By Albert Fenech
Very often the twists and turns of life are just simply amazing – often, bizarre. I started my journalistic career in the modest role of a sportswriter and Assistant Sports Editor with the then leading newspaper in Malta, “The Times of Malta”.
A good score years later I was a regular visitor at the old Bracken House in London, the then home of “The Financial Times”, spent time in offices and often enjoyed lunch in the Editorial Dining Room as well as enjoying the views from their roof top of St Paul’s Cathedral directly opposite, and at a stretch a glint of Fleet Street in the distance.
How did this come about? In a more bizarre way than you can imagine. Sometimes I find it difficult to believe and understand how the pieces have fitted in so snugly as if divinely created and destiny plotted beforehand.
Although 100% Maltese, I was brought up in London from the age of eight years onward and lived in England for 15 years (mainly London). I succeeded in the then Eleven Plus Exam and was allocated to the Strand Grammar School on Brixton Hill, very conservative and old style and with strong ties to King’s College.
One of my classmates was Glyn Genin, a Brixton Boy. But he was not in the Brixton Lad mould because he was shy, polite and well-spoken and never in any way a bully. His mother was Welsh and his father of French descent and worked for the “Daily Express” in a printing role.
We hit it off as I was also shy and reserved although I was also tough and never subject to any bullying, being handy with my fists and kicking as well as being verbally well-stacked in obscenities.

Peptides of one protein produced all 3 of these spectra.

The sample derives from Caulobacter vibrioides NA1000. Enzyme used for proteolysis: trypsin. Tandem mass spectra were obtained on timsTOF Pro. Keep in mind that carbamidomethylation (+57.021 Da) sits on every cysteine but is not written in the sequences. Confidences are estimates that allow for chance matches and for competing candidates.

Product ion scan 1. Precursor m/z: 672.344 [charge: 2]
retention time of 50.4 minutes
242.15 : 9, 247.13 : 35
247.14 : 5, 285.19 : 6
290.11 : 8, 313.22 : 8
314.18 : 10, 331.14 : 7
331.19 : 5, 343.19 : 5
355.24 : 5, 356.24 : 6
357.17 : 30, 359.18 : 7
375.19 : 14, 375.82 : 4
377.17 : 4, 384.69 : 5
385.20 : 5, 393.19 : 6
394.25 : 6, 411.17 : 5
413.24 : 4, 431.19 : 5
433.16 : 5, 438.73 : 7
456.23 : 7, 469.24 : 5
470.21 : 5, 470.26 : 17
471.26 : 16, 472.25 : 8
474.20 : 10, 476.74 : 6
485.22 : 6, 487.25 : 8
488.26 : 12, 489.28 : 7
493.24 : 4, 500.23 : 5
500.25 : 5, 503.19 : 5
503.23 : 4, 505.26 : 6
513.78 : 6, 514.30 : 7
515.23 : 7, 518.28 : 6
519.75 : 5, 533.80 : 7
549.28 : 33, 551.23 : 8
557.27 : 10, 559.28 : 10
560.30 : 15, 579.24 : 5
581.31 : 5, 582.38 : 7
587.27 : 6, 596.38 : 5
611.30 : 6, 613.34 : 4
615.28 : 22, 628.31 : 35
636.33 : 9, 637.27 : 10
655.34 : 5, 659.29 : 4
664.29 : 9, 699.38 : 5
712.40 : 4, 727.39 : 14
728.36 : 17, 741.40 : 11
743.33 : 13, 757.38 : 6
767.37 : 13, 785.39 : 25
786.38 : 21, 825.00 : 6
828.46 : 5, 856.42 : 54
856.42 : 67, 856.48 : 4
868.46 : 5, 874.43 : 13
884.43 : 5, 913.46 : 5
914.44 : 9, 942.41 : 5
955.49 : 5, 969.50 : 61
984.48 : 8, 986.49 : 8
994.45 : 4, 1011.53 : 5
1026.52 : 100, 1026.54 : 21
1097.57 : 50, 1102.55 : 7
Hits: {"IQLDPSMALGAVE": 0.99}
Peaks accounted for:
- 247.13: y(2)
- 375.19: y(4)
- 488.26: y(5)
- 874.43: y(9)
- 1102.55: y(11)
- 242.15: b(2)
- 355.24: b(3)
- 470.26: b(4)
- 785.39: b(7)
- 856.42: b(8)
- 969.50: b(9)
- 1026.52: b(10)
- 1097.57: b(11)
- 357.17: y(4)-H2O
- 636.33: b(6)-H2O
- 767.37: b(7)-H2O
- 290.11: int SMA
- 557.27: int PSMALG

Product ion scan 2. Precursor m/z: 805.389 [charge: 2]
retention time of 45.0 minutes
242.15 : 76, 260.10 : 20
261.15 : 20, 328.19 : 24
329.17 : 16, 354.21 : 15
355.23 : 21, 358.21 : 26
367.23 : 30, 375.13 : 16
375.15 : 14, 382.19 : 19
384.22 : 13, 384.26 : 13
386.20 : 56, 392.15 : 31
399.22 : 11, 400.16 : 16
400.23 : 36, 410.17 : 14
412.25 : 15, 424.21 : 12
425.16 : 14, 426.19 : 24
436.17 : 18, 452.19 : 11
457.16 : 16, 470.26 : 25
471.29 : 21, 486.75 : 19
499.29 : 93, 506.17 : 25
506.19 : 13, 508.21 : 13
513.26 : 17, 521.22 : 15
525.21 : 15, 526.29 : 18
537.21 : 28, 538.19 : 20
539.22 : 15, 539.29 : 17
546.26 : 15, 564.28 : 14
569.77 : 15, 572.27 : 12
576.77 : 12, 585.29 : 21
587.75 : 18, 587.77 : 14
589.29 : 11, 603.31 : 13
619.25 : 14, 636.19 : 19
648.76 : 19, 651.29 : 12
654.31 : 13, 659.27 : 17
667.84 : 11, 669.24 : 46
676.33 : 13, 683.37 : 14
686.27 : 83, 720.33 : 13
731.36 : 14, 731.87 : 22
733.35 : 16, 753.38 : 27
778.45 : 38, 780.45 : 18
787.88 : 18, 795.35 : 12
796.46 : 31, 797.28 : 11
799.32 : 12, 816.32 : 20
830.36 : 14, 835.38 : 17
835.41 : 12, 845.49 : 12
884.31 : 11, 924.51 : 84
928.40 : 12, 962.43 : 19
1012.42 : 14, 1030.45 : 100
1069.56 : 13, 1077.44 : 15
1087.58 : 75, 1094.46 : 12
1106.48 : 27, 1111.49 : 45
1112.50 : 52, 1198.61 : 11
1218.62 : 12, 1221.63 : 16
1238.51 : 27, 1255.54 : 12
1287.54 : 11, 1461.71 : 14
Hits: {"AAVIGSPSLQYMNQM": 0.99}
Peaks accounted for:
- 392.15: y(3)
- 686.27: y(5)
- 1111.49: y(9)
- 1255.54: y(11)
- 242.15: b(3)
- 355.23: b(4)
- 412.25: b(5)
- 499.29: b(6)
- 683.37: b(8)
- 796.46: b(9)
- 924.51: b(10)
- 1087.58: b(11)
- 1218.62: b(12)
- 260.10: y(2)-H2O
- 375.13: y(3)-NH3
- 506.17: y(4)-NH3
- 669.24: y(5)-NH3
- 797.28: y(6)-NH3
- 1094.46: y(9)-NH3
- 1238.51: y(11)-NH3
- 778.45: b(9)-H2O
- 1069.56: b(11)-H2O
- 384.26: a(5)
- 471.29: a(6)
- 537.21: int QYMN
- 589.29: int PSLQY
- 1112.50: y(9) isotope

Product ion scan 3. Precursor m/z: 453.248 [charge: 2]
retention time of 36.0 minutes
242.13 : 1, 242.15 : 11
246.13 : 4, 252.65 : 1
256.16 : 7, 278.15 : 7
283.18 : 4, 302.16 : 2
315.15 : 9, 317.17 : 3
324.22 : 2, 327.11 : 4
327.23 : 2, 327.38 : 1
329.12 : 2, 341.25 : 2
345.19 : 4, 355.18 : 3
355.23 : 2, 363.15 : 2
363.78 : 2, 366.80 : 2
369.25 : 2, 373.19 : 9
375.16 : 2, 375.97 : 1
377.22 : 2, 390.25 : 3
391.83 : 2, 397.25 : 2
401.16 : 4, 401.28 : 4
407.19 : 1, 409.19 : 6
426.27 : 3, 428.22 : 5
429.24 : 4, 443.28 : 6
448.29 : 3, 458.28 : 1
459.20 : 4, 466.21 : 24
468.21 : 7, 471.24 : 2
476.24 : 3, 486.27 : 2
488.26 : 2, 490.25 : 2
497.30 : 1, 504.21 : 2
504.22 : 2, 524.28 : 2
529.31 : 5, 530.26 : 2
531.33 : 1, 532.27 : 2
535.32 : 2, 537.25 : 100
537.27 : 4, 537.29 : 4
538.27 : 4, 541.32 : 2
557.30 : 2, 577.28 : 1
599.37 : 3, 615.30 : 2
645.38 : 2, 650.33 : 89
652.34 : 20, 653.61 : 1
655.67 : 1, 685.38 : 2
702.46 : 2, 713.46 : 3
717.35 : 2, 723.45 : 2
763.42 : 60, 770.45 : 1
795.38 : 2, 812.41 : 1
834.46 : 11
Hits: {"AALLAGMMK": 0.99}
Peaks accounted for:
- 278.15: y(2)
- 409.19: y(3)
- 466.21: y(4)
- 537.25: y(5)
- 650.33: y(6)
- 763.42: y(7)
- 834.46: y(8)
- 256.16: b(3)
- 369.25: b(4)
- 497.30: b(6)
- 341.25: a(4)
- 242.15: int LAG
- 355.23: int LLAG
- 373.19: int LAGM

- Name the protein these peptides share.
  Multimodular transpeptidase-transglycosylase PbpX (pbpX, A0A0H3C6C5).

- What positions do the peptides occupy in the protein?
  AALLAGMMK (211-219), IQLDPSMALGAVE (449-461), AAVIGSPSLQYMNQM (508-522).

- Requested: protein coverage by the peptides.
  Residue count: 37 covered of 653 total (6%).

We went through Third, Fourth, Fifth and Sixth Grammar together, took our “O” Levels and awaited the results. Neither one of us had career aspirations except that of “hangin’ around” to see what develops.
The twist of fate begins
Glyn was daily around our house in West Norwood because we had space and a garden while his Brixton home was very small and his mother very shy. We whiled the day listening to the radio and playing cards. He also relished our Mediterranean kitchen lunches and dinners!
One afternoon we were mucking about in our front garden when we saw a stack of black fire smoke a short distance away. A passer-by told us that a fire had broken out at Beaulah Hill’s St Joseph’s College.
This was about ten minutes walk away and we decided to go and see what was happening. Glyn grabbed his Brownie Box Camera (he was never without it) as he loved taking pictures, and brought it with him.
At this point fate began its course of twists and turns. When we arrived at the college the fire was almost under control and no great damage had been caused but Glyn managed to get close in and took a number of pictures (of course back/white in those days).
His first instinct was that we go to the office of the Brixton Advertiser, a local weekly, and we took a bus there. The editor/sole proprietor was highly impressed.
Glyn’s picture of me at The Emirates Arsenal Stadium
“Are you a photographer?” Glyn shook his head to the negative. “Do you like taking news pictures like these?” Glyn nodded eagerly.
“I am waiting for my GCE results and will take it from there”, he explained.
“I need a full-time photographer here, all local stuff. Would you be interested?”
Glyn eagerly nodded his head and secured his first professional job as a media photographer!
Big step forward